Wednesday was another cycle training session at the local junior school but I started the day with the plank exercises again, and again on Thursday, before an hour in the gym. Later I was working up at the cycling park my cycling group has built at the nearby sports ground – it’s tied in with our work at the local schools to get children (and adults) on their bikes, and eventually to see them safely and confidently on the roads.

The cycling trip to the Alps is coming up all too quickly. I’m going to have to hope that the marathon training, the gym, the turbo and the planks are going to help as the cycling training itself (or rather the absence of it) out on the roads has been a disaster.

Turbo, gym, pink pigeons, a terrific women’s cycle race, Chris Froome (and some more cricket)

Women’s Tour of Britain coming through Faringdon. It was ultimately won by Lizzie Deignan, 9 months after having a daughter. Magnificent.

An almost decent week of getting back into some sort of training rhythm.

On Monday it was the turbo for 22.2 km in 45 minutes @ 29.6kph (13.8 miles @ 18.4mph) and on Tuesday an hour in the gym (various weights machines for the legs, front and side planks, 110 sit-ups, some chest presses, bicep curls and a lot of stretching).

Wednesday saw the Women’s Tour of Britain cycle race come through Faringdon, our nearest town so I went to support that – and the incredible efforts of some of the cycle group to decorate the town pink. Pink pigeons is a Faringdon ‘thing’ after Lord Berners – Faringdon’s eccentric aristocrat – used to have the pigeons at his house in the town dyed pastel colours in the middle of the last century. There were about 50 bikes put about the town, all pimped pink.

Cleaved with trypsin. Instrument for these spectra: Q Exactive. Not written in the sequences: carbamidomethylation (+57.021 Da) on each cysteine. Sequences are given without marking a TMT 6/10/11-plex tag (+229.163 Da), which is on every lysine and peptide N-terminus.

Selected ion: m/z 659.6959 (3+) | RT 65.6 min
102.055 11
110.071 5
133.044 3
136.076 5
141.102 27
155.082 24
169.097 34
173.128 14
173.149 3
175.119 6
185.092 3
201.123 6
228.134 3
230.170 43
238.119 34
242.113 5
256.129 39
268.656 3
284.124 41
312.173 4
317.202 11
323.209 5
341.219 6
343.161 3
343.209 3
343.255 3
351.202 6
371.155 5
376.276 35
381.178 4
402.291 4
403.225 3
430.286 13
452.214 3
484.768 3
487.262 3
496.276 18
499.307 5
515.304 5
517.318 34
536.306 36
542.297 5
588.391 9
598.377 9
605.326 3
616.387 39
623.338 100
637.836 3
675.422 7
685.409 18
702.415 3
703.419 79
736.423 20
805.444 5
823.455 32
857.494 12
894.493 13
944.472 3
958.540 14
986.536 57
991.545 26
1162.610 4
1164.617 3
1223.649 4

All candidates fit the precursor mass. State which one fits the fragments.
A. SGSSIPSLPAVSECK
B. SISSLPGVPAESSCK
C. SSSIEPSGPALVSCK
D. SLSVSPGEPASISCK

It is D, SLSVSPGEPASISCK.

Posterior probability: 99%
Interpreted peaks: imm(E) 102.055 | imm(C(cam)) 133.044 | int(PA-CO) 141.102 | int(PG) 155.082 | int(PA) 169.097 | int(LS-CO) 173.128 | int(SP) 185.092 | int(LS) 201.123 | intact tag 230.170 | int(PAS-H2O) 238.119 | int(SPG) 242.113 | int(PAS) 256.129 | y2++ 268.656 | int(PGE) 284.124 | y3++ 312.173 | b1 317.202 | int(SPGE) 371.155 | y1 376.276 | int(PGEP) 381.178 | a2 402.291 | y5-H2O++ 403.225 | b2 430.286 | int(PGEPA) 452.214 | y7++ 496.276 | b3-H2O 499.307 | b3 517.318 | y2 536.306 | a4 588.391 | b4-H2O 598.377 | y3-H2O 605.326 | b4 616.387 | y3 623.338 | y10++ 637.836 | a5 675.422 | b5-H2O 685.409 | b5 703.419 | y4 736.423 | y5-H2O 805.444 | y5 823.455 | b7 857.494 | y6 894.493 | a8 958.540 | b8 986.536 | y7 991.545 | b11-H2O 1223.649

A second hour in the gym on Thursday before heading off to Southampton to stay with one of my brothers-in-law in order to go to the cricket on Friday. I was lucky that I was going with my brother-in-law as otherwise my absence on our 32nd wedding anniversary would have been rather frowned upon.

In keeping with my life’s work of bringing cricket to the corners of the world that hasn’t yet reached, after I watched them win their first world cup game, England batted and bowled reasonably in their second match – but fielded poorly and managed to lose to Pakistan (who they had just beaten 4-0 in a pre-tournament series). Back to winning ways in match three against Bangladesh and then (the match I was at in Southampton) winning surprisingly easily against the West Indies. Whisper it, but qualification for the semi-finals looks possible, with New Zealand, Australia and India also looking good so far.

I stayed over on Friday night too and then back home via Bournemouth (still managing to resist a run while I rest the Achilles’ and torn calf) to collect the bed linen and towels used by the friends who had used the house the previous week. Yet more glitz and glamour to my lifestyle.

Turbo again on Saturday evening – 15.64km in 30 minutes (19.4mph average). Hard, hard, hard.

…. and above everything else, my very best wishes to Chris Froome for a swift and full recovery from the severe injuries (a fracture to his neck, a fractured right femur, elbow and ribs, plus a broken hip) he suffered as a result of his terrible crash on Wednesday.

It’s a good reminder that this cycling lark can be dangerous – stay safe folks.

Back to the turbo trainer (nearly) and, for something completely different, cricket

The Pavilion at The Oval cricket ground, South London

One of the (many) things I’m bad at is taking time to recover from illness or injury. Partly it’s just that I like exercise but it’s also fear that delay means I won’t be ready for the next challenge, whatever that might be.

Of course, that’s daft. Fretting about it won’t help and training too soon is likely to be entirely counter-productive and actually slow down the whole process.